27 September 2023

Defining yourself in one word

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Bruce Kasanoff* suggests an exercise where people choose one word that captures how they want others to perceive them, and if that can sit well with their actual workplace titles.

In a recent conversation about ego, I was challenged to imagine the idea that I am ‘nobody’ — not an executive coach, not a writer, not a father, not a skier.

That is, could I just ‘be’, moving through life without a label?

This is a deceptively difficult challenge.

We are taught to do the opposite, to have a clear public positioning so as to increase our worth in the marketplace.

Let’s dive in a bit and see where it takes us.

What if you replaced your labels (Senior Vice President or Creative Director or Furniture Maker or Stay at Home Dad) with a single energy or emotion?

Could you come up with one that captures who you want to be and how you want to be perceived?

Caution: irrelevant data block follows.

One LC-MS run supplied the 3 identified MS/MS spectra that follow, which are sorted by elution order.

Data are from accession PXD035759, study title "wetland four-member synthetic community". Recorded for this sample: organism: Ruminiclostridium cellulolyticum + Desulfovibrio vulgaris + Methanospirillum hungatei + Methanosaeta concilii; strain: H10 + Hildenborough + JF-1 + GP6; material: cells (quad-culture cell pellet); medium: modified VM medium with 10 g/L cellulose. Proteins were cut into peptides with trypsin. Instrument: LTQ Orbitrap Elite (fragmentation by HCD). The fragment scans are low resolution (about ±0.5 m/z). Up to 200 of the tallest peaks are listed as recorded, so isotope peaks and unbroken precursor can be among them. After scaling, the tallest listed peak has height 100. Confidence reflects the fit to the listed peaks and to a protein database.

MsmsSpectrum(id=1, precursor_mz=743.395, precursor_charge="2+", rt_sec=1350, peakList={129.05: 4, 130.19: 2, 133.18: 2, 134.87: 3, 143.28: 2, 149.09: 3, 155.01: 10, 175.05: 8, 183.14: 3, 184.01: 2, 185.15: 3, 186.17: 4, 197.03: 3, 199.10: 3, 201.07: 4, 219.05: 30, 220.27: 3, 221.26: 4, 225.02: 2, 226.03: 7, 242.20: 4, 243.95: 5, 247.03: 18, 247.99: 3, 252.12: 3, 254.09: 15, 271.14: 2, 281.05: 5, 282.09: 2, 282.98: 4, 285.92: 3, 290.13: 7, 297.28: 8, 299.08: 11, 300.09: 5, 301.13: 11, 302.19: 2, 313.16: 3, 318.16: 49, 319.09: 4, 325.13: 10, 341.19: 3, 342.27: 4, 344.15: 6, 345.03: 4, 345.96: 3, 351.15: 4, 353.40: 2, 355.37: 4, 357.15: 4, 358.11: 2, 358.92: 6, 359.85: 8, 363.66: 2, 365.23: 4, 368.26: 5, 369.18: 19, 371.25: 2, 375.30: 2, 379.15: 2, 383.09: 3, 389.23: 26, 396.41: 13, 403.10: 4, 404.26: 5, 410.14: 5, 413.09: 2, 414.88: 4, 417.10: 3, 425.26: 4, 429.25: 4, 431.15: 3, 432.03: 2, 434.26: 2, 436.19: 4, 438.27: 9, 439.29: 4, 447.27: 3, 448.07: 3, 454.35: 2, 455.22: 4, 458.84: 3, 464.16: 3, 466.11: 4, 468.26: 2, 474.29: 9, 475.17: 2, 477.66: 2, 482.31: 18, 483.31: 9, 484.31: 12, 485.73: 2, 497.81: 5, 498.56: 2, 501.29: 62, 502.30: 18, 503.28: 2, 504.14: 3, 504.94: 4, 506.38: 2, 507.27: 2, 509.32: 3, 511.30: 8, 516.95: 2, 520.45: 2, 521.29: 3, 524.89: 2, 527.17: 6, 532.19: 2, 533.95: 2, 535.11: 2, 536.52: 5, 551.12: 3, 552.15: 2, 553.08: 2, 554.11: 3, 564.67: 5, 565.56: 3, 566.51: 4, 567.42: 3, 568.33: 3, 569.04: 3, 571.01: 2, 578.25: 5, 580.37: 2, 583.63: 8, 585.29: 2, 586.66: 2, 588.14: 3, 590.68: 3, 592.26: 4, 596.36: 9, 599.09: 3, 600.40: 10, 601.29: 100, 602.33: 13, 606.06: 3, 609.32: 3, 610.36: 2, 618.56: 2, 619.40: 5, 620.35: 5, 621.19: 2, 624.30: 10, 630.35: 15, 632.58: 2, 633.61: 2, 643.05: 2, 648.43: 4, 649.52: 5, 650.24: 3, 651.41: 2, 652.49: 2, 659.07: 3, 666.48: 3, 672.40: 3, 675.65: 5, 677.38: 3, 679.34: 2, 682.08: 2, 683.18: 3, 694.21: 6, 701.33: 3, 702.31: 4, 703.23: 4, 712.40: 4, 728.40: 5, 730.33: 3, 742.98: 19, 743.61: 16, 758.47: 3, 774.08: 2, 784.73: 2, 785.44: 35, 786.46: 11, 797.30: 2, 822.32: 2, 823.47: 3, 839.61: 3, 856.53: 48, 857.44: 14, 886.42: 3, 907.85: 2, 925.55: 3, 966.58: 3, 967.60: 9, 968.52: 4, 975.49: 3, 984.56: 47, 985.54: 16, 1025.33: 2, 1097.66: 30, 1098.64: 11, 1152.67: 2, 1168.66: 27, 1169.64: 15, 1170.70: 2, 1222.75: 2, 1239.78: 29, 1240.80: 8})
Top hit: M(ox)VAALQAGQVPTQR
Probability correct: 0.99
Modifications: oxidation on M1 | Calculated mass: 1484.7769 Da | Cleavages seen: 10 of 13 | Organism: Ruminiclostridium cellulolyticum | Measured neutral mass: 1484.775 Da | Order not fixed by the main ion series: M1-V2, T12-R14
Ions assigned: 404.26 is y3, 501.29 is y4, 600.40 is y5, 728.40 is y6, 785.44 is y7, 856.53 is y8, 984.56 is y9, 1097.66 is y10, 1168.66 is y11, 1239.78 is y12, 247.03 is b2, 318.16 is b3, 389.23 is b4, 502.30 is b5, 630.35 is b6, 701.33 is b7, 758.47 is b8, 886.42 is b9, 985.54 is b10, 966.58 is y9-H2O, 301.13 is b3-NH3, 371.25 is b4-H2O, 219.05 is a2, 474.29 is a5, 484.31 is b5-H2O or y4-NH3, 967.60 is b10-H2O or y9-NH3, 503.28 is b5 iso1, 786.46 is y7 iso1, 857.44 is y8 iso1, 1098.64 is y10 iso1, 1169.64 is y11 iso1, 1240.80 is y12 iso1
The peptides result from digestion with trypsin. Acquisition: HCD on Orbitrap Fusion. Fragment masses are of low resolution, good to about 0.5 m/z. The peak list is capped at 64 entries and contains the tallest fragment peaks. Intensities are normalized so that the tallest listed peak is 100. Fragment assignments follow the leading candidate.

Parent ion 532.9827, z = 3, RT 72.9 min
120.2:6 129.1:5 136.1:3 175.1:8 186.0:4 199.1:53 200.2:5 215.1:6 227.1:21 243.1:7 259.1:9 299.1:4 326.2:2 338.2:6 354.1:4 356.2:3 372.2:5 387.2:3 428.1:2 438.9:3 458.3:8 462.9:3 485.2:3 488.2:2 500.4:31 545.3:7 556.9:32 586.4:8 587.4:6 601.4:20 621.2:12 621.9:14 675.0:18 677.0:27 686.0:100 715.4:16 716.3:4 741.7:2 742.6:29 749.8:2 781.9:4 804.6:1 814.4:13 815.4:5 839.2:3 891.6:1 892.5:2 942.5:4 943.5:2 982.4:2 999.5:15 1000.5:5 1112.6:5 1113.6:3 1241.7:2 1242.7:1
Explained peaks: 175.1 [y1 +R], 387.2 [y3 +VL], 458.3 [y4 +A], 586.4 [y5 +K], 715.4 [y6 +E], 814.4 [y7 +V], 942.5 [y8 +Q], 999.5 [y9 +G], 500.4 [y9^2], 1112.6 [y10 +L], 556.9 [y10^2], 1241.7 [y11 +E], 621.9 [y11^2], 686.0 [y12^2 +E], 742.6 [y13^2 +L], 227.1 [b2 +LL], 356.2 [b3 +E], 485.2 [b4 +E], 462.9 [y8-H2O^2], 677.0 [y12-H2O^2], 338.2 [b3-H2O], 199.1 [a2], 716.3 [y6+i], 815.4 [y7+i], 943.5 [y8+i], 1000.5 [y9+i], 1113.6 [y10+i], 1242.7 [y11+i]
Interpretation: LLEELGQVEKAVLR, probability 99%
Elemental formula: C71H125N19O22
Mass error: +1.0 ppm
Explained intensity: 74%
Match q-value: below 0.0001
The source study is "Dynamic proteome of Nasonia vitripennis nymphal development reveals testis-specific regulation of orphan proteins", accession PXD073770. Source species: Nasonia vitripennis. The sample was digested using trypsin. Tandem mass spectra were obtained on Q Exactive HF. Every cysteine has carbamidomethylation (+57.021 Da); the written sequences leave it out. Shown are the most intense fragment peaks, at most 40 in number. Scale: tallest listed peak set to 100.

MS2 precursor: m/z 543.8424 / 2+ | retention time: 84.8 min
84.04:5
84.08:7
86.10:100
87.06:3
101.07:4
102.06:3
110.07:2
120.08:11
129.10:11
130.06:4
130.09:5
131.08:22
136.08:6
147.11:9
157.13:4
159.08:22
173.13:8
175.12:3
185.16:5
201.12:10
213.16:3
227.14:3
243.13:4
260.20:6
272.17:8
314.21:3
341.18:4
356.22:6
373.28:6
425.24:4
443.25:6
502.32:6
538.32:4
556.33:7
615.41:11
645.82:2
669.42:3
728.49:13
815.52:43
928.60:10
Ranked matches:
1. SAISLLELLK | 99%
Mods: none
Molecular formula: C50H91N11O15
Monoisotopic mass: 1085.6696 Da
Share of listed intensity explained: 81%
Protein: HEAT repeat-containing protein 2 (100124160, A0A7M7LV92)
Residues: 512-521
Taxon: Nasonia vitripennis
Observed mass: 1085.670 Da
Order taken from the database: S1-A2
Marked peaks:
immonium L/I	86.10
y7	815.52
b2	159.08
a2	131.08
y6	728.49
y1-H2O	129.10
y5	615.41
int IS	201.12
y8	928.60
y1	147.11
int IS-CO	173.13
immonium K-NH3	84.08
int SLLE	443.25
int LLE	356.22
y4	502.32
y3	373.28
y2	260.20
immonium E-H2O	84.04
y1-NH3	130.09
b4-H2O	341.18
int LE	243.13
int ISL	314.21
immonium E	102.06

To illustrate, here are a few possibilities: Compassionate, kind, resilient, loyal, grateful, strong, loving.

I am drawn to ‘loving’, because it pulls me towards my best self.

While I am capable of being analytical, forceful or tenacious, those orientations don’t bring out the best in me.

In contrast, when I accept others for who and what they are, it benefits both others as well as me.

Let’s take this one more step.

Once you choose an energy or emotion, how might that affect the labels that traditionally define you?

For example, could you co-exist as both ‘grateful’ and ‘Business Analyzt, Level Three’? Can you be both ‘generous’ and ‘Chief Executive’?

If you had to move through life with both one new word and your traditional labels, which do you think would predominate?

Recognising that this is just an exercise — and that you don’t actually have to live with one word for the rest of your life — what word first comes to mind, and why?

Finally, if you are hesitating to share a word, I want to say two things.

First, my intention is to spark a conversation that benefits us all.

Second, being open and genuine about what you feel inside is the shortest and most certain path to a life that fills you with joy.

For most of us, it’s a learned habit; this is a great time to start practicing.

*Bruce Kasanoff is the founder of The Journey, a newsletter for positive, uplifting and accomplished professionals. He can be contacted at kasanoff.com.

This article first appeared at kasanoff.com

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